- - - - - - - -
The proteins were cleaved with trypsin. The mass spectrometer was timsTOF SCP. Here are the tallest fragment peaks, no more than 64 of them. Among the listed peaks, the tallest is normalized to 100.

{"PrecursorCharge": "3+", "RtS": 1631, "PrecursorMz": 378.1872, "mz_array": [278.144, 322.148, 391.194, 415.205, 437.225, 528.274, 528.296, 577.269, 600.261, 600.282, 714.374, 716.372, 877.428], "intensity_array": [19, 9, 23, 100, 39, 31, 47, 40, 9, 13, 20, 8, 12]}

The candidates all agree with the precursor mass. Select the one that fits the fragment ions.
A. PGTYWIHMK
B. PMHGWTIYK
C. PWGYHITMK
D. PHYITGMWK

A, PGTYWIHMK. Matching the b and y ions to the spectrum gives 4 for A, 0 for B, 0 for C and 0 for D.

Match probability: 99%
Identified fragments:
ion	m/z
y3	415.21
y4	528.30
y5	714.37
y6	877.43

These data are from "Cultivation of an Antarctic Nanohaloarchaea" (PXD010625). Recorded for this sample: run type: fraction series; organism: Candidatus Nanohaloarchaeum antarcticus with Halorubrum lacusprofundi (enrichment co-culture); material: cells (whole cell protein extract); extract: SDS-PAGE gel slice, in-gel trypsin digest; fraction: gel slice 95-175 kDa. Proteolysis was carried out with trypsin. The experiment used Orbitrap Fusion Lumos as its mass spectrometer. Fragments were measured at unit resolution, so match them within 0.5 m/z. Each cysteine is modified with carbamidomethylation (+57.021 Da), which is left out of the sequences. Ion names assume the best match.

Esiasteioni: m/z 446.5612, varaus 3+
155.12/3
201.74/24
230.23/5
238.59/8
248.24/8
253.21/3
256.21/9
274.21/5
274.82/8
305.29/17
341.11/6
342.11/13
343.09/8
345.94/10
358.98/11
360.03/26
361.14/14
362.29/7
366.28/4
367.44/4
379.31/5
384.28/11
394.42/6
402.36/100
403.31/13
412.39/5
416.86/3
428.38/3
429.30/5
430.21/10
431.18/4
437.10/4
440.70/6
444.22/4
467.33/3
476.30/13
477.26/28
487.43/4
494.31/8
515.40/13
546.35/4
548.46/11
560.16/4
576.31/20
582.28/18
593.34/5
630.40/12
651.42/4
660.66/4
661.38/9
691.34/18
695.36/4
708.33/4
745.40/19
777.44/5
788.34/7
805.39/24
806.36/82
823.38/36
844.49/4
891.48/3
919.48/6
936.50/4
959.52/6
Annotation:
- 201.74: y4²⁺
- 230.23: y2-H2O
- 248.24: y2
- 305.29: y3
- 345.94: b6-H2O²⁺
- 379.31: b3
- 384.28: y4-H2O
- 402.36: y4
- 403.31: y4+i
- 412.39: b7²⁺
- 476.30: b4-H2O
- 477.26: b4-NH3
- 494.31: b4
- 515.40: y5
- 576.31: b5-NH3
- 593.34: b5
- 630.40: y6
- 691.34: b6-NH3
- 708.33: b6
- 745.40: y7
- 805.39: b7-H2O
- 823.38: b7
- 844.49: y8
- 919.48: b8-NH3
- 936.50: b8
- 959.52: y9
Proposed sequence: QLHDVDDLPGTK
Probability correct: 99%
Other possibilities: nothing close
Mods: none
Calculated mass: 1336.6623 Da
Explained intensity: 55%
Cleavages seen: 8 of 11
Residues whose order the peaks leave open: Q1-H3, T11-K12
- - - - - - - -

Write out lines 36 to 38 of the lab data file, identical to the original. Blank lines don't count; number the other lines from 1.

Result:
366.28/4
367.44/4
379.31/5